Attorney, Centre for Applied Legal Studies
Nomonde Nyembe is an attorney at the Centre for Applied Legal Studies (Cals), a former clerk of the Constitutional Court and former fellow of the UCLA-Sonke Health and Human Rights Fellowship. She currently leads the Business and Human Rights Programme at Cals and has been instrumental in litigating against the South African Social Security Agency (Sassa) during the recent social grants crisis. Cals, representing the Black Sash Trust, approached the Constitutional Court in February this year to ensure that the social grants system and its beneficiaries were protected when the contract between Sassa and Cash Paymaster Services came to an end in March. Nyembe is one of the unsung heroes of this victory.
She is also busy leading work on women in mining, representing the family of a woman raped and killed underground and hoping to hold the mine responsible for the protection of the female staff from gender-based violence.
Motivation for 31-year-old Nyembe to carry out the work that she does comes from her own lived experiences. “I am a black woman, I come from a black woman, and the experiences of black women resonate with me at a cellular level. Both patriarchy and racism are self-executing policies, although they were created to benefit some and exploit others. As such they have both latent and patent manifestations, and I have a responsibility to find ways to address them.”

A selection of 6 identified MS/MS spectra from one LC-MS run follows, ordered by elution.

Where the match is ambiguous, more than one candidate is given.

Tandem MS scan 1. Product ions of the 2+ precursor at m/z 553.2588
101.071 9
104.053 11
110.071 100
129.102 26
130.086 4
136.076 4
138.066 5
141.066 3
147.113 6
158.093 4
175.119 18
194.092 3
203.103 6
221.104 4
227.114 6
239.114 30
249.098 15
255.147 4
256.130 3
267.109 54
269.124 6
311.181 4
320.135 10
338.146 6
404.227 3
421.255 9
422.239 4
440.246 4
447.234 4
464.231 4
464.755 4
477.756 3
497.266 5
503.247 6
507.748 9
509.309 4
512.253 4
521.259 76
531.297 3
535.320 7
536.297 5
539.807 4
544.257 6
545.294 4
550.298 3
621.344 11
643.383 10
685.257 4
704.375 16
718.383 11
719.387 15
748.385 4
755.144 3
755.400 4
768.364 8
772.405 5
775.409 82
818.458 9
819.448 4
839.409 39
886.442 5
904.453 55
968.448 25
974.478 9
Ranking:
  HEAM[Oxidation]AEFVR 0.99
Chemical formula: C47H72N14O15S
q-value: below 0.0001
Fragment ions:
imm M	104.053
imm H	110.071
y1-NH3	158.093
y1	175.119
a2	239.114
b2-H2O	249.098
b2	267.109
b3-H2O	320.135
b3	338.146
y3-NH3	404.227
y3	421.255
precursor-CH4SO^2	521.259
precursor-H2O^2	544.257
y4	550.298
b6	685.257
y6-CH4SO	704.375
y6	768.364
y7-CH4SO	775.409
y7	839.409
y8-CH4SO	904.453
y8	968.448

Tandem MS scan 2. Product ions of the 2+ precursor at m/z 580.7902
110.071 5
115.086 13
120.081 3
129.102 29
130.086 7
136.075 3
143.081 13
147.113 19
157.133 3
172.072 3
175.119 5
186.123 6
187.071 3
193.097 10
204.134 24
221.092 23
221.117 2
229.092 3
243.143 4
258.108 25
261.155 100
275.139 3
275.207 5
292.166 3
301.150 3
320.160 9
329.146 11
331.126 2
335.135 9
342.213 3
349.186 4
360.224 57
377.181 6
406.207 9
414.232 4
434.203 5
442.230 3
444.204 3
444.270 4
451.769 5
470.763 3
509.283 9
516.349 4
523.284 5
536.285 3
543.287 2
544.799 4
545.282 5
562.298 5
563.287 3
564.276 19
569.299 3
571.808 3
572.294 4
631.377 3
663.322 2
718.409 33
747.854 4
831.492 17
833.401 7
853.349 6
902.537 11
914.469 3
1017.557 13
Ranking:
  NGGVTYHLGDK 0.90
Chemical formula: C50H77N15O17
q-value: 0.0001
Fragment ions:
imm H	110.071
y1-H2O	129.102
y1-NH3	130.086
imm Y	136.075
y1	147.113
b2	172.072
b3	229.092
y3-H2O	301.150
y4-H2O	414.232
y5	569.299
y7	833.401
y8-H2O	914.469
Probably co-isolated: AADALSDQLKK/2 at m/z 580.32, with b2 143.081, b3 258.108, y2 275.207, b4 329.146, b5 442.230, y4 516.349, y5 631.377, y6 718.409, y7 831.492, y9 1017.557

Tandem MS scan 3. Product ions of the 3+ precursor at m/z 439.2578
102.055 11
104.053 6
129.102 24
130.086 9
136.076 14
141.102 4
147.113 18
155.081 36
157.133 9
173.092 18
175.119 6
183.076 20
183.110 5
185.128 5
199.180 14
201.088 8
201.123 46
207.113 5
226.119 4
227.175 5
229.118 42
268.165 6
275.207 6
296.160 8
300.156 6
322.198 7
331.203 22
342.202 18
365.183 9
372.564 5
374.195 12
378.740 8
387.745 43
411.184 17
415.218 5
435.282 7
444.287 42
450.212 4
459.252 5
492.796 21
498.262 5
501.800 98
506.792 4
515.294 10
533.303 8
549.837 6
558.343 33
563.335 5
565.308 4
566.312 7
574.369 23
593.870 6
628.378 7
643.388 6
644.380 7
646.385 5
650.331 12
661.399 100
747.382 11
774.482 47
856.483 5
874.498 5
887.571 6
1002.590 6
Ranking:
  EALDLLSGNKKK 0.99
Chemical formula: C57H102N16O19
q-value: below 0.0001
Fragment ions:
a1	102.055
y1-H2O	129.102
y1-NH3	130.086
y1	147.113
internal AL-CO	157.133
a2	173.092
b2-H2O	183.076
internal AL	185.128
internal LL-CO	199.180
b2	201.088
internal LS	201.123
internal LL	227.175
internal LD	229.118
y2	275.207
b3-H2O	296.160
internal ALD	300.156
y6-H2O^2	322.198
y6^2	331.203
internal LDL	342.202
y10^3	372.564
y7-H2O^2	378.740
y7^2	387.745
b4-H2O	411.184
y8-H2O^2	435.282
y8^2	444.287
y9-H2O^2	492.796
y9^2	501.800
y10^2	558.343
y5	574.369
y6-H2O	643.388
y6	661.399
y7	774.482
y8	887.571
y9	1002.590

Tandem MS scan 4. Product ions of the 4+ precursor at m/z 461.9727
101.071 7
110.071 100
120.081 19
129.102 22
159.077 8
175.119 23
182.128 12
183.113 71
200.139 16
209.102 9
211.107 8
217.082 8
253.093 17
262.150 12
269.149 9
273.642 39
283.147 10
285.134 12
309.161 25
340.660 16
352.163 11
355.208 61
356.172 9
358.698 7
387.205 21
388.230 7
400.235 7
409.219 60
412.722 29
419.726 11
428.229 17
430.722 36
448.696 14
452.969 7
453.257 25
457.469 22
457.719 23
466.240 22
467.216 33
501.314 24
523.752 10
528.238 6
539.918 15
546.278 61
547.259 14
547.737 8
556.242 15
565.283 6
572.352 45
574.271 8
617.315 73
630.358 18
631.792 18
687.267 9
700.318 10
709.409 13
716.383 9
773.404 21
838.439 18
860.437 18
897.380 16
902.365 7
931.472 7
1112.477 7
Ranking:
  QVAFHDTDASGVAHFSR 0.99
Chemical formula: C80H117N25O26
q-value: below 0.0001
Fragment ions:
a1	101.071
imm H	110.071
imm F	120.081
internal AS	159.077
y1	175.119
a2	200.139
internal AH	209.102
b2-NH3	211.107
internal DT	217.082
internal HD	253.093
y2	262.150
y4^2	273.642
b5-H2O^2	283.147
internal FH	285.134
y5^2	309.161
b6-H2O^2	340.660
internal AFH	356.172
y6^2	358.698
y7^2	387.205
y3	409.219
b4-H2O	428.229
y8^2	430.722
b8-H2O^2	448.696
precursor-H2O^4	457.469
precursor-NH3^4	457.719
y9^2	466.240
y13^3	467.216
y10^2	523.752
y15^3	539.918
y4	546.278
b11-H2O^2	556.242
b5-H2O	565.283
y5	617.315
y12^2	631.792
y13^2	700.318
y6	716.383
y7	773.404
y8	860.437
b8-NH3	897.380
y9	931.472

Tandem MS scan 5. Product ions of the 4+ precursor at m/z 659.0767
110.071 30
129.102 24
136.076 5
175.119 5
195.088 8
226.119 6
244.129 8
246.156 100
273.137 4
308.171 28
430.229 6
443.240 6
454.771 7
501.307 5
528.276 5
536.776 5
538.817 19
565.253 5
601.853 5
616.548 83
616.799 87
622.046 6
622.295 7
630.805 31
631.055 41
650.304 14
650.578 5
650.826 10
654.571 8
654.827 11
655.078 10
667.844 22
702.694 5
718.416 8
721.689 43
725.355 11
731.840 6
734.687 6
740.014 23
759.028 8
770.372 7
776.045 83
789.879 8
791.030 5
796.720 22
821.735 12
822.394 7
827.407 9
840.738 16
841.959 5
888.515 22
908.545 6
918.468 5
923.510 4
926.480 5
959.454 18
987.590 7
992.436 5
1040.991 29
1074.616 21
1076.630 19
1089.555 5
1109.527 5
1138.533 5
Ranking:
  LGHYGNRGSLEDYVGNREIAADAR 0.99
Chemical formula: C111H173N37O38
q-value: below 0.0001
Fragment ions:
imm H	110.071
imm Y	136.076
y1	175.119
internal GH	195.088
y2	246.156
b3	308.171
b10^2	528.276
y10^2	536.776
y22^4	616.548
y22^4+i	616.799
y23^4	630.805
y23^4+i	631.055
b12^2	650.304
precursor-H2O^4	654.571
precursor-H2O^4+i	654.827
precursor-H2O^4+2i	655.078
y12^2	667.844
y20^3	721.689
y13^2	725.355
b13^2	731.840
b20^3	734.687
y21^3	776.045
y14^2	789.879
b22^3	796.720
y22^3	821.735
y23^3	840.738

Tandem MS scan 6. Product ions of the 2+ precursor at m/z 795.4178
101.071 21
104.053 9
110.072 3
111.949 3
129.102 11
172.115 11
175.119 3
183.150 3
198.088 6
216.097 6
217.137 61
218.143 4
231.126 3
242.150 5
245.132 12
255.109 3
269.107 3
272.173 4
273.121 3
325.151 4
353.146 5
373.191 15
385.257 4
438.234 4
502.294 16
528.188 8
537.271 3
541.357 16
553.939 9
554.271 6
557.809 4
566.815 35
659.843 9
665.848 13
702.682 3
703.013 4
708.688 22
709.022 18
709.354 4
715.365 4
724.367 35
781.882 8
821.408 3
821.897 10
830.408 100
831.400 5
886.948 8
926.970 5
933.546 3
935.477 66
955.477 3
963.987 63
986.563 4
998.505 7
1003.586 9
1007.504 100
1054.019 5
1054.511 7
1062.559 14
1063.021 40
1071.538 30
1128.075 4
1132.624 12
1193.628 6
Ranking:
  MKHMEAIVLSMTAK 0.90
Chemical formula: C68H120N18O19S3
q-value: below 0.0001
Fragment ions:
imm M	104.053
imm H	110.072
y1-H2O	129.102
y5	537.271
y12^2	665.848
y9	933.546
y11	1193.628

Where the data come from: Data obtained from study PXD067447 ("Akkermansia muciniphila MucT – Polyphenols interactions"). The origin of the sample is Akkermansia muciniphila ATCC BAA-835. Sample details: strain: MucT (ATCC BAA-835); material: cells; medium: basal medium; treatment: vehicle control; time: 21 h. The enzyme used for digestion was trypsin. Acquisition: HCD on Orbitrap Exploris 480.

She remains inspired by women: Bonita Meyersfeld, Sisonke Msimang, Vuyiseka Dubula, to name a few, and her mother and late grandmother. She also finds the young women she works with to be inspiring, and says that their unseen efforts are their greatest wins: inspiring and encouraging black women, and being willing to lower themselves to act as a ladder for black women — something she also strives to do.
While Nyembe has plenty to say about young people, she has a more important message for older people: “Create the opportunities for young people, build the ladders, expand the space and when they talk — listen.”
And her hopes for South Africa? “I would like South Africa to move from being one of the most unequal societies with regards to wealth, race and gender to an equal one.”
— Aaisha Dadi Patel